So many bills but so little time
This is the last full week of the 2013 session. Still to be debated and voted on in the Senate are many weighty topics, some presented in lengthy bills of over 100 pages. Examples are dramatic changes to current law affecting elections, oil and gas development, and whether or not to repurpose the Fort Lyon veteran's hospital into a comprehensive program site for the homeless, with a focus on Colorado's homeless veterans.
I have several bills still being heard in committees in the Senate. One of these bills provides state payment of adequate reimbursement to local fire departments for providing immediate fire department resources to fight fires in their area, during the time it takes to bring in a larger and more specialized interagency wildfire fighter team to continue the fight to put out the fire.
This bill is one of a package of bipartisan bills that I've sponsored, with the other members of the Lower North Fork Wildfire Commission. Last week, another one of the commission bills received legislative approval for the creation of a standing interim committee focused on addressing matters related to wildfire prevention and management and overall forest health in Colorado.
The interim wildfire committee will assume the responsibilities of the Lower North Fork Wildfire Commission that I chaired, but its scope for issues addressed will be broader than those of the commission. One area deserving special attention is the better use and access to timber resources to mitigate the fire hazard of the many dead trees in Colorado's forests.
This will require greater state engagement of the federal land agencies and creative and environmentally responsible approaches for Colorado's timber industry to again become viable and economically sustainable. The new ownership of the Montrose sawmill, located in the north end of my senate district, presents a great partner for our region to accomplish this important goal.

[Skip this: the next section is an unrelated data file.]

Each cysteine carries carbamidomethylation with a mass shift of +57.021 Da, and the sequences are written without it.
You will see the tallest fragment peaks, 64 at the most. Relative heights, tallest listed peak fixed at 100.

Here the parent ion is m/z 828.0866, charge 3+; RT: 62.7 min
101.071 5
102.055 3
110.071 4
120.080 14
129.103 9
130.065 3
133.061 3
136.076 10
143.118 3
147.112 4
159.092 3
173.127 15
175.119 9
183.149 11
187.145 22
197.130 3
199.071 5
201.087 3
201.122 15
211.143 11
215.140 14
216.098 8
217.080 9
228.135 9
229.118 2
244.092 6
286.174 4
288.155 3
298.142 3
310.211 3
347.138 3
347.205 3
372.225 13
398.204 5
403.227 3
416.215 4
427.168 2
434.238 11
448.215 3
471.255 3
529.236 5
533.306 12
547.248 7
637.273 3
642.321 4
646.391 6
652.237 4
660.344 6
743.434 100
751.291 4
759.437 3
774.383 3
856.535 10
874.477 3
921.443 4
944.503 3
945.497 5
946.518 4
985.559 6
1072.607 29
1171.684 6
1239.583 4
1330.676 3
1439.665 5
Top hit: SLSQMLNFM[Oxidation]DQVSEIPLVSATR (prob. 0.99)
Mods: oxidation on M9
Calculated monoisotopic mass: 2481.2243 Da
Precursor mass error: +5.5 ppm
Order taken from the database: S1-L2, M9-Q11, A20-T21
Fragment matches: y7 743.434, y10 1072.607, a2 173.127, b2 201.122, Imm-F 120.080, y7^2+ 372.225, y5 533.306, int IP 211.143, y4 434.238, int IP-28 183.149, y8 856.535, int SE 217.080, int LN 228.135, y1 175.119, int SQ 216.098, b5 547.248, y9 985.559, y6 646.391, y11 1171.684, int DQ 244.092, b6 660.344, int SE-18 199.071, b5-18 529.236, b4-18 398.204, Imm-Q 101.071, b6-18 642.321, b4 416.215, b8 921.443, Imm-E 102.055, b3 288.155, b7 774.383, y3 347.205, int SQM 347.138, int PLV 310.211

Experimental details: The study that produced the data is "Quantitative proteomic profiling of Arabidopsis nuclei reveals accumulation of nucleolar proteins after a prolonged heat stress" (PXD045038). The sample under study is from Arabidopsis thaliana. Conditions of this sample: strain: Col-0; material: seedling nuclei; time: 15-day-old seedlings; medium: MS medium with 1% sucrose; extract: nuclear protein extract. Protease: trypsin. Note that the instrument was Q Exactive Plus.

The Pagosa Springs biomass electric generation plant, in the southern end of my senate district, is another exciting opportunity for reducing the amount of hazardous fuels in our forests while putting the wood to good use. La Plata Electric, the rural co-op for the Pagosa area, is and has been working in close partnership with the biomass project to get the locally generated electricity distributed to customers.
I'm proud of the individuals in my district who are proven leaders in addressing the forest health issues facing the entire state. I look forward to the trend of innovation and private sector proposals that will continue to address the wildfire and forest health challenges while also providing much needed jobs and economic opportunities for our area.
Other examples of wonderful leadership I've seen in my district include the tremendous work of many in recent years to welcome young disabled veterans to Southwest Colorado. The Montrose area has always cherished American veterans and, for a week in June, they'll host "Mission: No Barriers," organized by a volunteer group, welcoming wounded warriors to the community.
Montrose will provide a recreational respite for the wounded warriors and aims to become a "no barriers" city, setting the bar high for other cities to match, in creating a truly accessible living and playing environment for those who gave so much for our country. For more information on this effort and how you can help, visit www.WelcomeHomeMontrose.org.
Ellen Roberts represents Senate District 6 in Colorado's General Assembly. The district encompasses Montezuma, Dolores, La Plata, Archuleta, Montrose, San Miguel, San Juan and Ouray counties. Contact Sen. Roberts by phone at (303) 866-4884, or email firstname.lastname@example.org.